Until the 1960s, the Australian national character was typically masculine. Only in more recent decades has attention been paid to the role and marginal status of women and minority groups. One of the earliest studies on the role of women in Australian culture was conducted by Miriam Dixson in her 1975 study, The Real Matilda. Dixson concluded that there was deep contempt for women in the Australian ethos and that the only role for women was within the family.
Marilyn Lake argues that the first stage of women's history in the 1970s demonstrated an angry tone, with a revolutionary critique that reflected its close connections with the women's liberation movement. By the late 20th century, women's history was less strident and more thoroughly integrated into social history and labour history. In the 21st century, the emphasis has turned to a broader horizon of "gender relations", which includes such concepts as femininity and masculinity.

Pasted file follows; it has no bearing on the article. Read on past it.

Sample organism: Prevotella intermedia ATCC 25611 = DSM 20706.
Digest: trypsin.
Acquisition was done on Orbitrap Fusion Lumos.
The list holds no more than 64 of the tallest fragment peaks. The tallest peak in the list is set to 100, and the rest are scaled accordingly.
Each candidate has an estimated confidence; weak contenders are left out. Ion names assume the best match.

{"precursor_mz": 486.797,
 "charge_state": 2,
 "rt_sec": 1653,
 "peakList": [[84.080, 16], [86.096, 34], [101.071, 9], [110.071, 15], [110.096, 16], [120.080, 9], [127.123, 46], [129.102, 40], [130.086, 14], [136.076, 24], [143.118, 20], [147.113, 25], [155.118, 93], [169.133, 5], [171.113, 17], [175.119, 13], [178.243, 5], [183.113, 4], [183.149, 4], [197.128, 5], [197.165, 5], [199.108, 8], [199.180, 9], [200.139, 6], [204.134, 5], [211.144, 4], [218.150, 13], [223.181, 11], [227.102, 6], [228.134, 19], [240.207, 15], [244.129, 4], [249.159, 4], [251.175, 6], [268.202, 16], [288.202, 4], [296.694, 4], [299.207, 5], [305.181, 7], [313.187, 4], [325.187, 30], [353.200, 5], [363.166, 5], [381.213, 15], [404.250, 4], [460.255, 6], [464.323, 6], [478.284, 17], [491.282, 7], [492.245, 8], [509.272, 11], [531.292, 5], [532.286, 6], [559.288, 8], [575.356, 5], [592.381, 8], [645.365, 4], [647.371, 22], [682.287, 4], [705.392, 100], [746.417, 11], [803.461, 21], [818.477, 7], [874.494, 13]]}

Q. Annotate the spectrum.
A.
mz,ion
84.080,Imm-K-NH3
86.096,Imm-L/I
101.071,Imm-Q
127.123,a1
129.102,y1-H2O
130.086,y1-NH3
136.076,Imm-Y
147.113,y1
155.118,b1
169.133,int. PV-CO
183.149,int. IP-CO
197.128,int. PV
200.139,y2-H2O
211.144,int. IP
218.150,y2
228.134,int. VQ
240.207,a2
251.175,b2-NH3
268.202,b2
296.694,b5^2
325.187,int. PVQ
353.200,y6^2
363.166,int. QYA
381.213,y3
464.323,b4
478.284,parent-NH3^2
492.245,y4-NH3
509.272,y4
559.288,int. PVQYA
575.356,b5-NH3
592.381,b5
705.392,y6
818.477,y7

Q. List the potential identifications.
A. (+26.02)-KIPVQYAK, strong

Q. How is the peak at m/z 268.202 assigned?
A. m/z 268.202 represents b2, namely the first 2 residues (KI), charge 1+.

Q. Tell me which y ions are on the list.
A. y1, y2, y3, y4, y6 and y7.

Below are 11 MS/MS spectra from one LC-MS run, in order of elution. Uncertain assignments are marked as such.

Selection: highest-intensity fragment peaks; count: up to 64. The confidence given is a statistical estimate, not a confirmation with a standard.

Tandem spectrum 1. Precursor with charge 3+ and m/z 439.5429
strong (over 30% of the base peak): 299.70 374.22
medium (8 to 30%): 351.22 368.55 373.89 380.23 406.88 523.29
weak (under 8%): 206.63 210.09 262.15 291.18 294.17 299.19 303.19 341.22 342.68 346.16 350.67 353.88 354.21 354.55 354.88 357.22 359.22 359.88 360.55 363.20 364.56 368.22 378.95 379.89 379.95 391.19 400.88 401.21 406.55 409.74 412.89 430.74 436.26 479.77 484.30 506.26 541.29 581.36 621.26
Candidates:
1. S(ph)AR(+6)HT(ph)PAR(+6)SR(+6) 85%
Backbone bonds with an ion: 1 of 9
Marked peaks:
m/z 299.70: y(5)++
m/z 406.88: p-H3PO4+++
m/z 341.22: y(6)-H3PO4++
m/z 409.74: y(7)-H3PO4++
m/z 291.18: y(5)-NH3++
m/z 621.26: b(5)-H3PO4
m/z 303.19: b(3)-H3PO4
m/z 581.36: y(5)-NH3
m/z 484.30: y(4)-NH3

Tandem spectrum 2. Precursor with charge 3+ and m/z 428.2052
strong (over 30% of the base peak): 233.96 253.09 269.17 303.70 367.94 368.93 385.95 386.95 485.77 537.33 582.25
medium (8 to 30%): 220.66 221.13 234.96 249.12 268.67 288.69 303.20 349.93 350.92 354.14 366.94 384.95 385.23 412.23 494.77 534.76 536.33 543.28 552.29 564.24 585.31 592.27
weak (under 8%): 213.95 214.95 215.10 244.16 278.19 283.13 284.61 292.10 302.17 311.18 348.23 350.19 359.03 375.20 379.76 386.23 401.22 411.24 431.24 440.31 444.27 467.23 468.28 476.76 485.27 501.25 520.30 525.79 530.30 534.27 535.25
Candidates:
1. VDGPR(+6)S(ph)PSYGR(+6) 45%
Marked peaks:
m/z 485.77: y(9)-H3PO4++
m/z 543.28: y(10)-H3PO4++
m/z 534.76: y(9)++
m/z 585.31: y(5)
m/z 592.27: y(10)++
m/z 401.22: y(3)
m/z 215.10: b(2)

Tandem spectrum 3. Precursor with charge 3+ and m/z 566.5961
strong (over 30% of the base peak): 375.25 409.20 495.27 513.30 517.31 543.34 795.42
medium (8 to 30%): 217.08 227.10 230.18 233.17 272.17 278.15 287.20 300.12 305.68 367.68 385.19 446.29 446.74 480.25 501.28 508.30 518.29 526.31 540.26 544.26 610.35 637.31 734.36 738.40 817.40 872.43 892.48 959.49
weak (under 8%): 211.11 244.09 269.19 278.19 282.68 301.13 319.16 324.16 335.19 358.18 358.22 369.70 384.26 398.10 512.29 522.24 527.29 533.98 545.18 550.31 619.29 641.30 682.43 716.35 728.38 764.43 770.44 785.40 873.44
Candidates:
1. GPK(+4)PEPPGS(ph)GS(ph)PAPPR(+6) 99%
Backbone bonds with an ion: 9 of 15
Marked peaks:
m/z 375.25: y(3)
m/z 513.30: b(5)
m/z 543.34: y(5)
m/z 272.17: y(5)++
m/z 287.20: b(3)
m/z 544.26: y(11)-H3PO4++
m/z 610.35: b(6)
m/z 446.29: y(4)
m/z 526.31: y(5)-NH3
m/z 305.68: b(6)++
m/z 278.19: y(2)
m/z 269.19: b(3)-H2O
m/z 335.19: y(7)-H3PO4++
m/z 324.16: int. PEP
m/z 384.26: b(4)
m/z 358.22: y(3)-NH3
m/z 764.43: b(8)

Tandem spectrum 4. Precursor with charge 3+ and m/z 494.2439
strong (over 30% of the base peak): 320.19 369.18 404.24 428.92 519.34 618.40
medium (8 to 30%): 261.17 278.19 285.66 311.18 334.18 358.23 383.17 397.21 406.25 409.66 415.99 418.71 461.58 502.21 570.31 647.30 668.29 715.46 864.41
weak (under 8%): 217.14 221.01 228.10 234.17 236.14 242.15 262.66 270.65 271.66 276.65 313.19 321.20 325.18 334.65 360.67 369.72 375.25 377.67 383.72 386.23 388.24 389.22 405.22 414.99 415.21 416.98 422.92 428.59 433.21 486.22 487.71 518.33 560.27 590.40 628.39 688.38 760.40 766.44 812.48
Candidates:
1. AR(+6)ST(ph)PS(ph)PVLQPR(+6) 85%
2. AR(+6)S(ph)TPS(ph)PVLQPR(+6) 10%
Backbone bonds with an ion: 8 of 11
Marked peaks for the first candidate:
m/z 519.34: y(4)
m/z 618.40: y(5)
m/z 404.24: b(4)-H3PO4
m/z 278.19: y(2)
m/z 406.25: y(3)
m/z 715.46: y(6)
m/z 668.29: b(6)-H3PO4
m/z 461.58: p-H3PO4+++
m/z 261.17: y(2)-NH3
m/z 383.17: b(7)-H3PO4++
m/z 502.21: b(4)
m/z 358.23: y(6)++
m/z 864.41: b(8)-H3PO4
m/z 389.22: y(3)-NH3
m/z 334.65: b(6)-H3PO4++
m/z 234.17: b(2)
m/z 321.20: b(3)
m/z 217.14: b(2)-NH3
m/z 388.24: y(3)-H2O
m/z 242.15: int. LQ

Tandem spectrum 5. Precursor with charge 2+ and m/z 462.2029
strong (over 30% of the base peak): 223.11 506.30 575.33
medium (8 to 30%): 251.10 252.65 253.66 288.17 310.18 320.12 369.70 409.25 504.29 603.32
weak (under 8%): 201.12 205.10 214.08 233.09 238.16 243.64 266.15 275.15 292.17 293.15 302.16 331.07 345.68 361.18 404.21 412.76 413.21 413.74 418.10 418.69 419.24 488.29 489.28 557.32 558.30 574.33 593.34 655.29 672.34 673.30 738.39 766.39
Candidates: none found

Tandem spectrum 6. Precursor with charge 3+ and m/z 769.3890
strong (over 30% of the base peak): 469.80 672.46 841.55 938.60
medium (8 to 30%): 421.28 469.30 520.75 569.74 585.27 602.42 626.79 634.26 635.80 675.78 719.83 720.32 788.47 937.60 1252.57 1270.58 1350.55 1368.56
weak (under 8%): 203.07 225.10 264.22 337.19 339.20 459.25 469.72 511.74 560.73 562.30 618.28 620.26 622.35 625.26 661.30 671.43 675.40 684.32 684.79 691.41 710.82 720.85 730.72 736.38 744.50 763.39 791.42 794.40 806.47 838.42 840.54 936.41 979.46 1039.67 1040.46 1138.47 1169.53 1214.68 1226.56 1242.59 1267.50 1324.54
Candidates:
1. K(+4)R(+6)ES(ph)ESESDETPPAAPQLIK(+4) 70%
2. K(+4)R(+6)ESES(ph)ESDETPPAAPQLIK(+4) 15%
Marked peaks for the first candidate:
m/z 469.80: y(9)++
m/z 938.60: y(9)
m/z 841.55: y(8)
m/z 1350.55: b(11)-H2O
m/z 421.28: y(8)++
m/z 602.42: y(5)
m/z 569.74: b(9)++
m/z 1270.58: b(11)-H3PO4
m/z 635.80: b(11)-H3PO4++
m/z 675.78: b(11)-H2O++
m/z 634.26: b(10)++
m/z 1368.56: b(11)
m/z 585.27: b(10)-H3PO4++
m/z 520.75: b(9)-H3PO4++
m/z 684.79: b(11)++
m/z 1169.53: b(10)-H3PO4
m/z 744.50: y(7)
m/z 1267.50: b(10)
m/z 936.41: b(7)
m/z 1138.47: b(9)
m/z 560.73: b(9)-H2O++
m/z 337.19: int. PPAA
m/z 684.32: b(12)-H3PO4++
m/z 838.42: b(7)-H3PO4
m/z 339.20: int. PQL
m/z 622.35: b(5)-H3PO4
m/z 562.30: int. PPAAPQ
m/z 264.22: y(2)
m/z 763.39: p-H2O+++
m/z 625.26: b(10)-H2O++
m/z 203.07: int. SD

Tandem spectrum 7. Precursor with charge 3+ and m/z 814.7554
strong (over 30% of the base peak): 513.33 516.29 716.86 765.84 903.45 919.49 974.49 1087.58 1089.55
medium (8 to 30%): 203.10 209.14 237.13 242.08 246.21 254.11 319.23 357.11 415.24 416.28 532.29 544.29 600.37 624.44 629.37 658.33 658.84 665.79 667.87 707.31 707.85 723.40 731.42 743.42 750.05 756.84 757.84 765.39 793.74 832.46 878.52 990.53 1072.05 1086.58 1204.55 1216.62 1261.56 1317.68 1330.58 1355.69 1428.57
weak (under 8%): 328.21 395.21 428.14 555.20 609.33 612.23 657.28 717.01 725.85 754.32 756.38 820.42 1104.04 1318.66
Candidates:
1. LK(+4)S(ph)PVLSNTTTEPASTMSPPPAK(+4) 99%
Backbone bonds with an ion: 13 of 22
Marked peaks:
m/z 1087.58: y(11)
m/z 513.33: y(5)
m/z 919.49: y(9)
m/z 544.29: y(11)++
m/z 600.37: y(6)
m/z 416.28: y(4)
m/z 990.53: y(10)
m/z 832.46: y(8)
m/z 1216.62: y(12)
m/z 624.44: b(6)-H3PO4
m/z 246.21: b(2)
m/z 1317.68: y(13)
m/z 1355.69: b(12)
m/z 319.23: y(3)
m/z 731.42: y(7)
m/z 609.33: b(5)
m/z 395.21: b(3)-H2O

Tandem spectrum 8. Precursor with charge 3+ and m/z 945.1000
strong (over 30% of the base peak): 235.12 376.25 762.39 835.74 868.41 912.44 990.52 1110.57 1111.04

Reproductive rights and health
Abortion in Australia was illegal in all circumstances until 1969, when the Menhennitt ruling in the R v Davidson case held that an abortion was legal if the physical or mental health or the life of the woman was endangered. That principle has become accepted throughout Australia. As of 2019, abortion on demand was legal (up to certain limits) in all Australian states and territories except for South Australia. It is estimated that a quarter to a third of Australian women will have an abortion in their lifetime, and the right to an abortion has strong popular support.